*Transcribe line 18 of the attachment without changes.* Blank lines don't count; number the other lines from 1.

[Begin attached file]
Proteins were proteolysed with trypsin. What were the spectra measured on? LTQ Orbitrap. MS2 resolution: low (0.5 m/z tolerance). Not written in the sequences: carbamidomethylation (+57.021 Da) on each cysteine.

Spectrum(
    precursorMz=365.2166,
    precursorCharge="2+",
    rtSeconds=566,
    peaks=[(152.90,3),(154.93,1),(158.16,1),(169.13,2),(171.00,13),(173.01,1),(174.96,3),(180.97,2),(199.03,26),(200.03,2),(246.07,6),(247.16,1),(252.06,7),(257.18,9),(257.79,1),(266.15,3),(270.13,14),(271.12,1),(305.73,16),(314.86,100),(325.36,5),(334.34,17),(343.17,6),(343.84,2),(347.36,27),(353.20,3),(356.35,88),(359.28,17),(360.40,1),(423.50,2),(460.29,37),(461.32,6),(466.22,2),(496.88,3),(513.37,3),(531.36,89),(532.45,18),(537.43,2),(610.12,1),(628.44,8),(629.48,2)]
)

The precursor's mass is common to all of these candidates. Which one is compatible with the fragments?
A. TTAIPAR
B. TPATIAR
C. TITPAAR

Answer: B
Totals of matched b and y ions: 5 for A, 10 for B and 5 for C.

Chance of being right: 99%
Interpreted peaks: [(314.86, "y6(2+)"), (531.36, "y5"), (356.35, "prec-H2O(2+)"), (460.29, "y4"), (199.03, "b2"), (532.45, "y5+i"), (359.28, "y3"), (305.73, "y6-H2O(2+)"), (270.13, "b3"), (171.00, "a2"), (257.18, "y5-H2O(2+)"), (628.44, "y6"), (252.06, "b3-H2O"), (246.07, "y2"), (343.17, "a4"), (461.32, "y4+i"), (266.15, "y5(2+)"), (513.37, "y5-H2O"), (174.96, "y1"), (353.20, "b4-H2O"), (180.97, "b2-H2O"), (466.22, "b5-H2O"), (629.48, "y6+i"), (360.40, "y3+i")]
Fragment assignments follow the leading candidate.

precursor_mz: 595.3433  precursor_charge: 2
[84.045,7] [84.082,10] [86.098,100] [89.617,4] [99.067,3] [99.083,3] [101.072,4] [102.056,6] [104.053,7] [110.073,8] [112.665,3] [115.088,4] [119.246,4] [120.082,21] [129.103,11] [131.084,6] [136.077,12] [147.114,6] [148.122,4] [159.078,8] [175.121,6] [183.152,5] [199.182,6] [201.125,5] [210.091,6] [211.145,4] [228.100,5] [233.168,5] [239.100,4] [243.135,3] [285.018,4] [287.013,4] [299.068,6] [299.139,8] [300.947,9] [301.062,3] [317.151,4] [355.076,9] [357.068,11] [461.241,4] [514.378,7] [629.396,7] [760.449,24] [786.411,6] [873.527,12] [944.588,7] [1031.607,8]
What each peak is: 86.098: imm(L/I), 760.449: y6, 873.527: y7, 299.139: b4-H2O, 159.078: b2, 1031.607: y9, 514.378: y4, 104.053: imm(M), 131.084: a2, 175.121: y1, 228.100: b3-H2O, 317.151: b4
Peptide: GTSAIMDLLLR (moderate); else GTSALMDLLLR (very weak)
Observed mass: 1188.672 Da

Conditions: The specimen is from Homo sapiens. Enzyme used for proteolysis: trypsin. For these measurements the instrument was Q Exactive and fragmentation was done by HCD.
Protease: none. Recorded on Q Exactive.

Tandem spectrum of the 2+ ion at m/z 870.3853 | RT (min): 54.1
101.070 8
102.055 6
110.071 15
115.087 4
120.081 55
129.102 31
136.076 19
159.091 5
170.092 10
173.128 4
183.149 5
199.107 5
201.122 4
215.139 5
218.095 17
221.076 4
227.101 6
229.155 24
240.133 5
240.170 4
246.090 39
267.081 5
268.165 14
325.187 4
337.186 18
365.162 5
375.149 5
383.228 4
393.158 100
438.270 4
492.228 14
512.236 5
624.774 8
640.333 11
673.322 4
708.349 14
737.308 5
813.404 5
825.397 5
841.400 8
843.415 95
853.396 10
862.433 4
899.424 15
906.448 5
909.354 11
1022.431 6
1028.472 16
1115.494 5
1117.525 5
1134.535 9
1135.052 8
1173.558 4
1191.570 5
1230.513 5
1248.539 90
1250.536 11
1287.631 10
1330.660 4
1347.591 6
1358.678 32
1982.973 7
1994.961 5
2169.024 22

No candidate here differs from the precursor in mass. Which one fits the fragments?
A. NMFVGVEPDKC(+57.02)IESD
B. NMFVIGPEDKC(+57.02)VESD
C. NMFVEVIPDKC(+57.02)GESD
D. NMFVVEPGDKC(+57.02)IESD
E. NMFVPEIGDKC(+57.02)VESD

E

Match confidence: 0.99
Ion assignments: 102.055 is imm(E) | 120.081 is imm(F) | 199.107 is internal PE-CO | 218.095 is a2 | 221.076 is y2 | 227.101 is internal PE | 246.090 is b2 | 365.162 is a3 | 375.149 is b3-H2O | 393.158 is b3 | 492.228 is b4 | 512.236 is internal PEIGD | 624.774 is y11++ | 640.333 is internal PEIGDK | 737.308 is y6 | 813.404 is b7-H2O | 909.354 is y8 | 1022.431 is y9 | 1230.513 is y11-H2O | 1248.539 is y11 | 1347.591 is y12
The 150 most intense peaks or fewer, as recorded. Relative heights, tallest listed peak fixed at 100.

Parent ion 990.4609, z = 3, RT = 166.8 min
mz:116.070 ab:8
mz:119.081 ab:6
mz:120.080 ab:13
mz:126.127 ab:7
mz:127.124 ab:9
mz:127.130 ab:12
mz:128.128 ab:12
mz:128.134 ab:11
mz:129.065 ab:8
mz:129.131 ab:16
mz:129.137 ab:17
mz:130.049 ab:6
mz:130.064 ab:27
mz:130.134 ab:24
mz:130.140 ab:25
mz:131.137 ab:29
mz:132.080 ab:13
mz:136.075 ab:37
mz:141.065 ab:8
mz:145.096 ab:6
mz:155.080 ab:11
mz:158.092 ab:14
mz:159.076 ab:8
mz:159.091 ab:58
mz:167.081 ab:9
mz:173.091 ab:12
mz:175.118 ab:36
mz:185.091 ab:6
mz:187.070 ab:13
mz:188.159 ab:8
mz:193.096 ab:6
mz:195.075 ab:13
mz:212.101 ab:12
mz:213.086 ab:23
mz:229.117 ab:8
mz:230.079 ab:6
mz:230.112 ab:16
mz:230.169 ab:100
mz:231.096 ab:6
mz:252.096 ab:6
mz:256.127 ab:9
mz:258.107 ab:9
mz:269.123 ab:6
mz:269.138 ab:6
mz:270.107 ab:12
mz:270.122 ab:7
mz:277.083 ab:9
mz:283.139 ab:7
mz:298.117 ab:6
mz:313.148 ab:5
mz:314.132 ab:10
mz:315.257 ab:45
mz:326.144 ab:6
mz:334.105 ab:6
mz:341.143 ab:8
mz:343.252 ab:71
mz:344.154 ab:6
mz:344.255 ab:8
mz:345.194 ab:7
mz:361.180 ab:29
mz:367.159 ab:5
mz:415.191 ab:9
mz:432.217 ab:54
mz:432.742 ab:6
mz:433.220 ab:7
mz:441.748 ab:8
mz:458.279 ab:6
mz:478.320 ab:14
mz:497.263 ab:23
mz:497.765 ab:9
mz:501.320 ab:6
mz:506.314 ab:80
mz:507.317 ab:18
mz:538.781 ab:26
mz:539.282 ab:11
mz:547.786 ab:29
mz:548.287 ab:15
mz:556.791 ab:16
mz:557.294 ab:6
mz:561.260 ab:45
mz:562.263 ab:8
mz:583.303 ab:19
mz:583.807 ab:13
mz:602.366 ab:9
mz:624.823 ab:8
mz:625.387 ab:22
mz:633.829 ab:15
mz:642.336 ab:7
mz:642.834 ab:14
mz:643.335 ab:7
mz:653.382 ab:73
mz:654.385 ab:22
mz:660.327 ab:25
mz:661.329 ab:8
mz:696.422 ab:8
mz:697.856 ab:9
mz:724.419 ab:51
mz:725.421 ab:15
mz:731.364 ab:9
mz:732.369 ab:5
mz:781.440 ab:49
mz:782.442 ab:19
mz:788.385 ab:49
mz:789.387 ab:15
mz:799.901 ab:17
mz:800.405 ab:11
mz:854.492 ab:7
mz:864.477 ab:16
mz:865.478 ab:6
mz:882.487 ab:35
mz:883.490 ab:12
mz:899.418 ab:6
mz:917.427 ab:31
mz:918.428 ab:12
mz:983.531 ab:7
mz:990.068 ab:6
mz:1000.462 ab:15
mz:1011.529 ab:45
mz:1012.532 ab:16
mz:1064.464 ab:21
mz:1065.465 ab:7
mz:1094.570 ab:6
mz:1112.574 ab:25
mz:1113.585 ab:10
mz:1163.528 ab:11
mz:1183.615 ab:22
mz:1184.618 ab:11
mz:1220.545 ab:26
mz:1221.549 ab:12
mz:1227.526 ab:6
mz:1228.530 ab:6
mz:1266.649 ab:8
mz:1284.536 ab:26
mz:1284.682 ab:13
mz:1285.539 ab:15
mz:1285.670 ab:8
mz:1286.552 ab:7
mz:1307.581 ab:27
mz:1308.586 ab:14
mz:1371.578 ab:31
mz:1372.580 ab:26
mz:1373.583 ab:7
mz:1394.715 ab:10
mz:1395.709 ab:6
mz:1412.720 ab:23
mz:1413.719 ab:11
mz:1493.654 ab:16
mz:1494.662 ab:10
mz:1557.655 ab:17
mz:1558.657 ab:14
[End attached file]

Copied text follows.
[84.045,7] [84.082,10] [86.098,100] [89.617,4] [99.067,3] [99.083,3] [101.072,4] [102.056,6] [104.053,7] [110.073,8] [112.665,3] [115.088,4] [119.246,4] [120.082,21] [129.103,11] [131.084,6] [136.077,12] [147.114,6] [148.122,4] [159.078,8] [175.121,6] [183.152,5] [199.182,6] [201.125,5] [210.091,6] [211.145,4] [228.100,5] [233.168,5] [239.100,4] [243.135,3] [285.018,4] [287.013,4] [299.068,6] [299.139,8] [300.947,9] [301.062,3] [317.151,4] [355.076,9] [357.068,11] [461.241,4] [514.378,7] [629.396,7] [760.449,24] [786.411,6] [873.527,12] [944.588,7] [1031.607,8]